BANGOR – Officials say Maine’s 36-year-old black bear study program has paid dividends.

Randy Cross, a wildlife biologist for the Maine Department of Inland Fisheries and Wildlife, said that in 1980 the state suspended bear hunting because officials weren’t sure if hunters were killing too many bears.

Now, 30 years later, the bear population is thriving at about 23,000 and a management plan says hunters are shooting fewer bears each year than the department would like.

In the summer, crews focus on finding new bears that will serve as future research subjects. They trap the bears and sedate them for about an hour. Crews put radio collars on female bears and monitor them throughout their lives. Cross said males receive lip tattoos and ear tags.

The Bangor Daily News reported one study is conducted in northern Maine, west of Ashland. Another is in Bradford. The Down East study area centers on an area just northeast of Beddington.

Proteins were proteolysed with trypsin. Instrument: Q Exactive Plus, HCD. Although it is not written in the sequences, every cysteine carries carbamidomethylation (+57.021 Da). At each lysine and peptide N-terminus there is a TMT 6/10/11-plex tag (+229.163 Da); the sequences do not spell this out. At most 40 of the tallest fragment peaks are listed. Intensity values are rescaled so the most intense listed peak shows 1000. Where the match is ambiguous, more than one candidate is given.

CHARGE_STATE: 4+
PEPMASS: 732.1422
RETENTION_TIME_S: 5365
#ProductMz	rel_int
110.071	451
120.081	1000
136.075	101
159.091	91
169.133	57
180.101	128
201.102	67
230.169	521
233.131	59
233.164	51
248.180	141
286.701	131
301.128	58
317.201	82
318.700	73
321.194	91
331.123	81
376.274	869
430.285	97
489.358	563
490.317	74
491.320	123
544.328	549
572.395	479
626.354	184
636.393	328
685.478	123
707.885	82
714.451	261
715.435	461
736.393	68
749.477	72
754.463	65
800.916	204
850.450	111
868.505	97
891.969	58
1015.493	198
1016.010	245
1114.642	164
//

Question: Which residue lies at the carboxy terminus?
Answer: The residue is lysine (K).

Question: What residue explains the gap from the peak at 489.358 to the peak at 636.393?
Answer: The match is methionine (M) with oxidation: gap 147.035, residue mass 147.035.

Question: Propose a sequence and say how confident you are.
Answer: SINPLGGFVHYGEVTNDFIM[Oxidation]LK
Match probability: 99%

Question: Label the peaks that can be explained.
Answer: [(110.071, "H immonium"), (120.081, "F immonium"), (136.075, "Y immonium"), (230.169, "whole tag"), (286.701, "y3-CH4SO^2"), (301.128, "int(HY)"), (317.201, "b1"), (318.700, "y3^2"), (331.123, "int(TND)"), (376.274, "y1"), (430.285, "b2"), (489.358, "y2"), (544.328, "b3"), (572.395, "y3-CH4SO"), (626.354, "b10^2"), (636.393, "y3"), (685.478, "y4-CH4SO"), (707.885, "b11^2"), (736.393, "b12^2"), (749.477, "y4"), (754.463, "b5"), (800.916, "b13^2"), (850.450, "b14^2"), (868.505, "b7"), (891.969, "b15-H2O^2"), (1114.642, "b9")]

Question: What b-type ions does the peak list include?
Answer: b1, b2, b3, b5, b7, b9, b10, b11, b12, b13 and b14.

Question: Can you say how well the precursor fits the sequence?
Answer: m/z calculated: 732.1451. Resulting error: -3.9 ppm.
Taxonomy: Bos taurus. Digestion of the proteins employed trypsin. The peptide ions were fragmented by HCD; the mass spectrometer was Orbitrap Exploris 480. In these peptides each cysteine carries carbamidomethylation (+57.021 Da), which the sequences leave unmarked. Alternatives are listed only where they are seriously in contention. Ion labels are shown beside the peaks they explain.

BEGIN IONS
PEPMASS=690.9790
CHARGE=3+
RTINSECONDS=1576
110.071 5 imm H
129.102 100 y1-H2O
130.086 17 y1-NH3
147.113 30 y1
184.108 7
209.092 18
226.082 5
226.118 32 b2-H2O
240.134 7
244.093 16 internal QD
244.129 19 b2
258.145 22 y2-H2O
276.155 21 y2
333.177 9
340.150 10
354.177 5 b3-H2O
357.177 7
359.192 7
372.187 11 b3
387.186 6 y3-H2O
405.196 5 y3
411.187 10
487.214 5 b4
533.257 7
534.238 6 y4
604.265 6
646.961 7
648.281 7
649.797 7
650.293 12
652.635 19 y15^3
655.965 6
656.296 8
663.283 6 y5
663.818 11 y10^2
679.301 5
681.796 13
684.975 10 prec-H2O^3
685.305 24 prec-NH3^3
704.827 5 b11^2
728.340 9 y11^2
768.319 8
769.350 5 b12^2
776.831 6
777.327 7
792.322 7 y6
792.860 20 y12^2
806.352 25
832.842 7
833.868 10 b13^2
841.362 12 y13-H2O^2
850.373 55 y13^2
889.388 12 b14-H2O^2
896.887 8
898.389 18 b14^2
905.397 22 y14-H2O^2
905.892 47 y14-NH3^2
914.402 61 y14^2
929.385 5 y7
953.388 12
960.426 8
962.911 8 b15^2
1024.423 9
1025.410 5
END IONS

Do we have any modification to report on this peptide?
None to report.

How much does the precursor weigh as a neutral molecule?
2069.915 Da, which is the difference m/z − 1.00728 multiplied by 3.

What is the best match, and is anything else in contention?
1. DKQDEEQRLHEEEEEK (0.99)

In the winter, research crews track down the radio-collared females and visit them in their dens. Cubs are enlisted and the health of the mother and her young are checked.

Cross said researchers have put collars on 108 females.

Cross said the Down East study area covers about 300 square miles. The crew has set up 98 snares at 68 sites and are pre-baiting several other potential trap sites.

Crews tend the traps each day, weigh the bears, fit collars if needed, check temperature and respiration, make some measurements, and collect a hair sample for genetic comparison and a tooth for aging.